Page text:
If the decision is taken to correct a spondylolisthetic deformity, it is necessary to support the reduction with an interbody implant and bone grafting. Failure to do so will result in a high rate of loss of correction with hardware failure and nonunion [4, 11, 33]. The interbody fusion may be done using a posterior lumbar interbody fusion (PLIF) technique or with an anterior lumbar interbody fusion (ALIF) technique [29, 31, 32].
Once surgical stabilization is indicated, the goals of surgery are restoration of the normal anatomy with minimal functional restriction. Reduction of the spondylolisthesis may enhance the rate of fusion by increasing the bony contact and the area in compression, reducing the stress across the fusion mass. The authors’ reduction technique accomplishes these goals and allows a minimal distraction of the L5–S1 segment, thus reducing the risk of neurological injury (Fig. 5).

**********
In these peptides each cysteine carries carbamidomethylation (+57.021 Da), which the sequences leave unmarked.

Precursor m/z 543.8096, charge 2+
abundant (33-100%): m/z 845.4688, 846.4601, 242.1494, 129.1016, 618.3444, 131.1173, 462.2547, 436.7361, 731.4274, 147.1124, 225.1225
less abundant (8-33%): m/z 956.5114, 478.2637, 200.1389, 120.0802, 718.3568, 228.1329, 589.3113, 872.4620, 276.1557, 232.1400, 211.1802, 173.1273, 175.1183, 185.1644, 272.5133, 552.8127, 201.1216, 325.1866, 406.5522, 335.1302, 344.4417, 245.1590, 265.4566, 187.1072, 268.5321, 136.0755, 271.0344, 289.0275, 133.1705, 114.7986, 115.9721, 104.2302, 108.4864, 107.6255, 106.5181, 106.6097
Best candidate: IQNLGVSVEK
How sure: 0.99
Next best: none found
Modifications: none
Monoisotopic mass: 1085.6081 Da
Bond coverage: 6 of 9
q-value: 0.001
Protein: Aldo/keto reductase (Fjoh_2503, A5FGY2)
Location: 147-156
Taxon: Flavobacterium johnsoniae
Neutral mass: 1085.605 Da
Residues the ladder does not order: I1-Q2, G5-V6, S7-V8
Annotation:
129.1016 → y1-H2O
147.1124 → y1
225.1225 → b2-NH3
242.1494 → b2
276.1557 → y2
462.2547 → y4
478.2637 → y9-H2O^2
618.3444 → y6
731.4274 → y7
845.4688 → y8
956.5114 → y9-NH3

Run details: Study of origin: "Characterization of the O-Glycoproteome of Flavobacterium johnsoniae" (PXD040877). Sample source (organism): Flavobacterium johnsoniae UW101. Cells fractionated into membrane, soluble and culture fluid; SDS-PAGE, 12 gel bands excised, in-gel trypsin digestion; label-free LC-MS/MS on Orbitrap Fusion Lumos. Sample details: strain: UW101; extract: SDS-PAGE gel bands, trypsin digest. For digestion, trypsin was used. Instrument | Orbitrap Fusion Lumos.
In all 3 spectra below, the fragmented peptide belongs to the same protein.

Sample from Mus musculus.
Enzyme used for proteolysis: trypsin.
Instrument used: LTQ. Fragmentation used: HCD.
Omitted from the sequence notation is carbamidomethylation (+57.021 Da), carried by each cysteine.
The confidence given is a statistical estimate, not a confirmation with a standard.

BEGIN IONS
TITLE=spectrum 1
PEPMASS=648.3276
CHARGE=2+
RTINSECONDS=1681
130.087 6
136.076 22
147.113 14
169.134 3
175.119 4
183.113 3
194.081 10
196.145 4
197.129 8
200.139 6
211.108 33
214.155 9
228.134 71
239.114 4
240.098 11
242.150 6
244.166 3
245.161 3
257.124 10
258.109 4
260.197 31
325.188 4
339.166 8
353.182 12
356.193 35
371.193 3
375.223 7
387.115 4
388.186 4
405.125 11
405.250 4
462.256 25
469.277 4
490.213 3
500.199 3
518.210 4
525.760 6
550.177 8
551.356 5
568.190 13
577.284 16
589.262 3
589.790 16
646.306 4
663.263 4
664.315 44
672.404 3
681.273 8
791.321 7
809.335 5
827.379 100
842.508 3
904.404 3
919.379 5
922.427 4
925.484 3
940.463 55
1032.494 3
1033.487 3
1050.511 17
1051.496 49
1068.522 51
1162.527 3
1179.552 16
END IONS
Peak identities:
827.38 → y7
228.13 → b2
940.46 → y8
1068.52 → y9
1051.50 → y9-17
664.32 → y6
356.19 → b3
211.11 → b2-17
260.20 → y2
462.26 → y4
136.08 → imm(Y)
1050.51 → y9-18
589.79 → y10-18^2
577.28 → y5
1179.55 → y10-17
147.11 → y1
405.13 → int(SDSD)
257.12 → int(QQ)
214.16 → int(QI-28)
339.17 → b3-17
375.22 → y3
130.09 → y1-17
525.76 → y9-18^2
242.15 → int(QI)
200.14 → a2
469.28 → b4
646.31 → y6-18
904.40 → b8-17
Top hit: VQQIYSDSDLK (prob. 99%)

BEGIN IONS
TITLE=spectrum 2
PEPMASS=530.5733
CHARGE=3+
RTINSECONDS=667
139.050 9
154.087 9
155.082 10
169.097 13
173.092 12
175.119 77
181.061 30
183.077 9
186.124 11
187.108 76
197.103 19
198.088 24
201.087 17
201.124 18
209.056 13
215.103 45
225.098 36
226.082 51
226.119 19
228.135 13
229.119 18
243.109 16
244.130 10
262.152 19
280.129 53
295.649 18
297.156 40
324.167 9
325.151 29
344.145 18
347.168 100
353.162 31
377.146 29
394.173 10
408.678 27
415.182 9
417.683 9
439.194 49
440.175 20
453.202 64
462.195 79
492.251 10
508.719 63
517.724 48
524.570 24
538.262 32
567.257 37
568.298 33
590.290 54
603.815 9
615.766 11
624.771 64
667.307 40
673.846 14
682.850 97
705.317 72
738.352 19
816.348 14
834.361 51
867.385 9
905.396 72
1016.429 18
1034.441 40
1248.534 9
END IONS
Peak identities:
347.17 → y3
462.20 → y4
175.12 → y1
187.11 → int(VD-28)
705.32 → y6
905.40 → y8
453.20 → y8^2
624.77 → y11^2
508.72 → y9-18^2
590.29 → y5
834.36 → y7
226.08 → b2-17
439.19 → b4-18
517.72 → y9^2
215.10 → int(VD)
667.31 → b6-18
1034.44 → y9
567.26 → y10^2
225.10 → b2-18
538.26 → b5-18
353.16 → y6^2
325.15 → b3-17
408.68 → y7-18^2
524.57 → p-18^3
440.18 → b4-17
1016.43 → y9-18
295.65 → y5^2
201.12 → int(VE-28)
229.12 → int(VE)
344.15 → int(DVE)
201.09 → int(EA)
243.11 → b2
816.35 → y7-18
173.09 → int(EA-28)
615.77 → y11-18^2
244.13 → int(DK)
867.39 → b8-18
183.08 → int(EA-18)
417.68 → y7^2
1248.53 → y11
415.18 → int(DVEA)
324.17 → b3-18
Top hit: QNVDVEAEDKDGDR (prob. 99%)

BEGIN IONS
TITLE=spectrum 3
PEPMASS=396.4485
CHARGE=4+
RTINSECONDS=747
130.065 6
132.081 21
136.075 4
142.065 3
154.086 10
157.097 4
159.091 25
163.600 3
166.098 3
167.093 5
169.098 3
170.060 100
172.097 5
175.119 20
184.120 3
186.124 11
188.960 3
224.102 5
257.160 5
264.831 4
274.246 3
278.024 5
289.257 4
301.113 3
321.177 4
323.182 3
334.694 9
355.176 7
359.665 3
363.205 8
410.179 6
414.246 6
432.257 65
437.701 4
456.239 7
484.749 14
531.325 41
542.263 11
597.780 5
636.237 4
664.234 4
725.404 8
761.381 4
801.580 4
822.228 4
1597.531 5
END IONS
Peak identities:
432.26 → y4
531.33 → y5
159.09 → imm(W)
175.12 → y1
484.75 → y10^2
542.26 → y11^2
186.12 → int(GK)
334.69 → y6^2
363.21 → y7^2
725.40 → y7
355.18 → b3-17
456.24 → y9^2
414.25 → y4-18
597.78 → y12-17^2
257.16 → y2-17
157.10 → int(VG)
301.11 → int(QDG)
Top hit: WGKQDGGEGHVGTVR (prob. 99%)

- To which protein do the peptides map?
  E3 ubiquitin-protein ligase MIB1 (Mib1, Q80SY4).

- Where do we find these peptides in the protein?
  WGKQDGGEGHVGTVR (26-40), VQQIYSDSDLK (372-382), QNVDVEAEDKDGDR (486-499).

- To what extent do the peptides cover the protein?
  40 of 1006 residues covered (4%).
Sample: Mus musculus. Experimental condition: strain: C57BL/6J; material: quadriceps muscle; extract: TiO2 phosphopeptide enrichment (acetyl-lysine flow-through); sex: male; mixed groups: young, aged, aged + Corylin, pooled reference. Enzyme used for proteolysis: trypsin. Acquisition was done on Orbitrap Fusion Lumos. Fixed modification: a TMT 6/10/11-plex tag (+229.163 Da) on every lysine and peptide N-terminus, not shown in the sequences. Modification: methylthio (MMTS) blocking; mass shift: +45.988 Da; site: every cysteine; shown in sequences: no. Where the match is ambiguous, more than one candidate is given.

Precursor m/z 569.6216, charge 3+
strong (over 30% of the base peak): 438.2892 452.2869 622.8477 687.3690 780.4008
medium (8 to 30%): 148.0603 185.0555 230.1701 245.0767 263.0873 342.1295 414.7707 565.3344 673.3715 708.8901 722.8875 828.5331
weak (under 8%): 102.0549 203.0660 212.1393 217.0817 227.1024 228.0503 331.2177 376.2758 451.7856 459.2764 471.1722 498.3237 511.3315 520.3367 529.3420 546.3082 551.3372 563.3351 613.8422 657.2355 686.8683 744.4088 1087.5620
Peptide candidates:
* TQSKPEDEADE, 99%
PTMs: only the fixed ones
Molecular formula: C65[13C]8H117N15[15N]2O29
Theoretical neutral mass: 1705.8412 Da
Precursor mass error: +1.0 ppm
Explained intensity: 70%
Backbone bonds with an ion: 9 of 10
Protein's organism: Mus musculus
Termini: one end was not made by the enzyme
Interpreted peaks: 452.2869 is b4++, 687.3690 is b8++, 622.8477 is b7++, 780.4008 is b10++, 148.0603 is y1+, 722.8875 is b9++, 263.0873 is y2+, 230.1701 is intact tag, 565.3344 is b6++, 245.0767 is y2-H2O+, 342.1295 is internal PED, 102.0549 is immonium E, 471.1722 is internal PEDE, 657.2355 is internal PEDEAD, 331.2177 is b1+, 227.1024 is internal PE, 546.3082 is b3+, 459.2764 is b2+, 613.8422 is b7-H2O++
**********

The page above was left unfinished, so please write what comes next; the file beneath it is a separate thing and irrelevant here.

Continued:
This is a case series that involved the retrospective radiologic review of 25 consecutive patients surgically treated for HDDS between April 2000 and September 2004 by two senior surgeons. All 25 patients had a minimum 3-year follow-up. Reduction of slip, lumbosacral kyphosis, sacral inclination, SI, fusion rate, maintenance of reduction, and iatrogenic L5 neurologic injury were evaluated.
The average patient age was 14.8 years (range 11.4–31.9 years). There were 7 males and 18 females. Twenty-two patients underwent a single-level L5–S1 fusion. Three patients had fusions that included L4–L5–S1, because L4 fell into the unstable zone. Twenty patients had posterior pedicle instrumentation and PLIF with cages, and five ALIF with cage.